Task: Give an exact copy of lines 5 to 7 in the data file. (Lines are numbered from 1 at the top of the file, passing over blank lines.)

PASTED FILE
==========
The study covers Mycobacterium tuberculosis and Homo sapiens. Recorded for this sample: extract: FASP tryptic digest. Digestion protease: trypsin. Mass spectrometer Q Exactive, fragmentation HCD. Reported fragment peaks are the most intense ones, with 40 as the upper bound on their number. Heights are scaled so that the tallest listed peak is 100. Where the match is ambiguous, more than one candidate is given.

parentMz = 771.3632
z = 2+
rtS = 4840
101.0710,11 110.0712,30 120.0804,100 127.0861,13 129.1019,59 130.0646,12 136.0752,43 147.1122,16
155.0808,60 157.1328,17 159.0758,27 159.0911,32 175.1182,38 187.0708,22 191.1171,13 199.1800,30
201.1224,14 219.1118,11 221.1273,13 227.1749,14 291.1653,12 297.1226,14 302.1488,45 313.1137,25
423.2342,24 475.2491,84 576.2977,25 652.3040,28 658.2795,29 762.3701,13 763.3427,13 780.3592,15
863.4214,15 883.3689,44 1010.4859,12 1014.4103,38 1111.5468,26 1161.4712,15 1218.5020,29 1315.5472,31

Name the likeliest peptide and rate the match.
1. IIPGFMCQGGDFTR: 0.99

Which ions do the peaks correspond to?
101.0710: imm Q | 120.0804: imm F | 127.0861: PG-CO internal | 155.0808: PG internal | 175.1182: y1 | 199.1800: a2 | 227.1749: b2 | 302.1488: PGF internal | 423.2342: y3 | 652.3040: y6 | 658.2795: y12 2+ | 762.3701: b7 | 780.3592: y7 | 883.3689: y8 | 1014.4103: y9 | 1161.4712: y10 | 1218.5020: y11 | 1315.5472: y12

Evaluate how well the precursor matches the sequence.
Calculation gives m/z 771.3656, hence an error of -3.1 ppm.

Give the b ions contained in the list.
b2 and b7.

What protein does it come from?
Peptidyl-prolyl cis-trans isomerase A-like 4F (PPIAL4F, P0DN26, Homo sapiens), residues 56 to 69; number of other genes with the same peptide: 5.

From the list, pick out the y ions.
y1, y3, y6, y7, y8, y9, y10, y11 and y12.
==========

101.0710,11 110.0712,30 120.0804,100 127.0861,13 129.1019,59 130.0646,12 136.0752,43 147.1122,16
155.0808,60 157.1328,17 159.0758,27 159.0911,32 175.1182,38 187.0708,22 191.1171,13 199.1800,30
201.1224,14 219.1118,11 221.1273,13 227.1749,14 291.1653,12 297.1226,14 302.1488,45 313.1137,25